THM writeup: h4cked

Earlier this week I developed a Try Hack Me room called “h4cked”. The room is a combination between learning network forensics and basic penetration testing skills. You can find it here:

Scenario – Task 1:

“It seems like our machine got hacked by an anonymous threat actor. However, we are lucky to have a .pcap file from the attack. Can you determine what happened? Download the .pcap file and use Wireshark to view it.”

This task can be solved numerous ways, as Wireshark can display certain types of information based on filters, or simply just viewing the protocol and/or info tabs.

# The attacker is trying to log into a specific service. What service is this?

The first network packets shows a series of requests to port 21. By right clicking on the first network packet, it is possible to follow the TCP stream to see exactly what is happening during these requests. The TCP stream confirms that the attacker is trying to log on FTP. The protocol is also listed as “FTP” in Wireshark.

Answer: FTP

# There is a very popular tool by Van Hauser which can be used to brute force a series of services. What is the name of this tool?

Answer: Hydra

# The attacker is trying to log on with a specific username. What is the username?

While right clicking the first network packets and following the TCP stream (as demonstrated in the first question), the user “jenny” appears during the login requests. However, you can also filter the protocols in Wireshark and look specifically at FTP. The info tab will display “Request: USER jenny” a series of times.

Answer: Jenny

# What is the user’s password?

Packet number 305 shows a FTP “230 Login successful” response. By following the TCP stream, the password is displayed.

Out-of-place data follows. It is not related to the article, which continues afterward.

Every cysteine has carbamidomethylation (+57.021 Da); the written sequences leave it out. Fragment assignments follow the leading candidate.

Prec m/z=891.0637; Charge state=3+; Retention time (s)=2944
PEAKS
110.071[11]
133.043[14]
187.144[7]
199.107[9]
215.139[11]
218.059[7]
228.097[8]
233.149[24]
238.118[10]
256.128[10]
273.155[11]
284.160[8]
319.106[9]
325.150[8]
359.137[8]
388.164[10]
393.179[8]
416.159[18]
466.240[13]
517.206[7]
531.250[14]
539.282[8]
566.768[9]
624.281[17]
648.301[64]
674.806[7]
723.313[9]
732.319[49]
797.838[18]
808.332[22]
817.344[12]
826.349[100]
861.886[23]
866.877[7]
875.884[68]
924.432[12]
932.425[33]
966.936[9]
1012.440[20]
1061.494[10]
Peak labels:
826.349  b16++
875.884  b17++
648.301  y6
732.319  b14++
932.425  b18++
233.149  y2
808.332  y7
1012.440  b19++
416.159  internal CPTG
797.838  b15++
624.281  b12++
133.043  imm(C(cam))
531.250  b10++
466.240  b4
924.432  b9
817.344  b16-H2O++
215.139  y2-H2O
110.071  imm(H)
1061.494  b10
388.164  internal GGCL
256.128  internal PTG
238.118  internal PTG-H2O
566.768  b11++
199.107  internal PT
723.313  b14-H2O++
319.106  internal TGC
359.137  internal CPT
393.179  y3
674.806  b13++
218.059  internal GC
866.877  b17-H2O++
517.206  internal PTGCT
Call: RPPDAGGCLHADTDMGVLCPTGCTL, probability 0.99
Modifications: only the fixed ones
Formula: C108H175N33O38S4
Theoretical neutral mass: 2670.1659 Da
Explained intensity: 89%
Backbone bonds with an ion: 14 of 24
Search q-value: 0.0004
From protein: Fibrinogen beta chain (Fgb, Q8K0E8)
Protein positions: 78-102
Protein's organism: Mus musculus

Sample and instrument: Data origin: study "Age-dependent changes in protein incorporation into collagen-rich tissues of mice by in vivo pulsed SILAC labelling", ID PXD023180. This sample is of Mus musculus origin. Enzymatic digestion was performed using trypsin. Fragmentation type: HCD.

# What is the current FTP working directory after the attacker logged in?

Packet number 401 shows the current working directory, as the attacked executed the “PWD” command.

Answer: /var/www/html

# The attacker uploaded a backdoor. What is the backdoor’s filename?

Packet number 425 and onwards shows that the attacker uploaded the shell.php file and executed chmod 777 to change its permissions.

Once again, several of the answers above can be found by following the TCP stream, rather than viewing one-and-one network packet.

Answer: shell.php

# The backdoor can be downloaded from a specific URL, as it is located inside the uploaded file. What is the full URL?

When uploading files, the protocol is listed as FTP-DATA in Wireshark (packet number 431), rather than “plain” FTP. Once again, following the TCP stream will show the full contents of the shell.php file. The origin is from Pentestmonkey’s website.


# Which command did the attacker manually execute after getting a reverse shell?

For the rest of the questions throughout this task, following the TCP stream from packet number 452 will reveal the attacker’s interaction with the system.

Answer: whoami

# What is the computer’s hostname?

Packet number 452 TCP stream.

Answer: wir3

# Which command did the attacker execute to spawn a new TTY shell?

Packet number 452 TCP stream.

Answer: python3 -c ‘import pty; pty.spawn(“/bin/bash”)’

# Which command was executed to gain a root shell?

Packet number 452 TCP stream.

Answer: sudo su

# The attacker downloaded something from GitHub. What is the name of the GitHub project?

The Packet number 452 TCP stream shows that the attacker issued the git clone command to download the project “Reptile”.

Answer: Reptile

# The project can be used to install a stealthy backdoor on the system. It can be very hard to detect. What is this type of backdoor called?

The “About” section at the official Reptile GitHub repository lists Reptile as a LKM Linux Rootkit.

Answer: Rootkit

Scenario – Task 2:

“The attacker has changed the user’s password! Can you replicate the attacker’s steps and read the flag.txt? The flag is located in the /root/Reptile directory. Remember, you can always look back at the .pcap file if necessary. Good luck!”

Use hydra to attack FTP using the rockyou.txt word list.

Download pentest monkey’s shell ( If you are using Kali, the web shell is already located on the machine as /usr/share/webshells/php/php-reverse-shell.php. Change the values as shown in the image above. The IP address is your attack box (tun0 interface). The port can be any port that is not in use on your machine. The reverse shell was saved as reverse.php.

Connect to the FTP service with username jenny and password 987654321. Use put reverse.php to upload your reverse shell and chmod 777 reverse.php to change its permissions. Exit the service.

Create a netcat listener on the designated port. Use curl (or even a web browser) to execute the reverse shell. Spawn a new TTY by running python3 -c ‘import pty; pty.spawn(“/bin/bash”)’. From hereon, the attacker can use su jenny and sudo su to become root, as the password is already known. Read the flag.txt file in the /root/Reptile directory.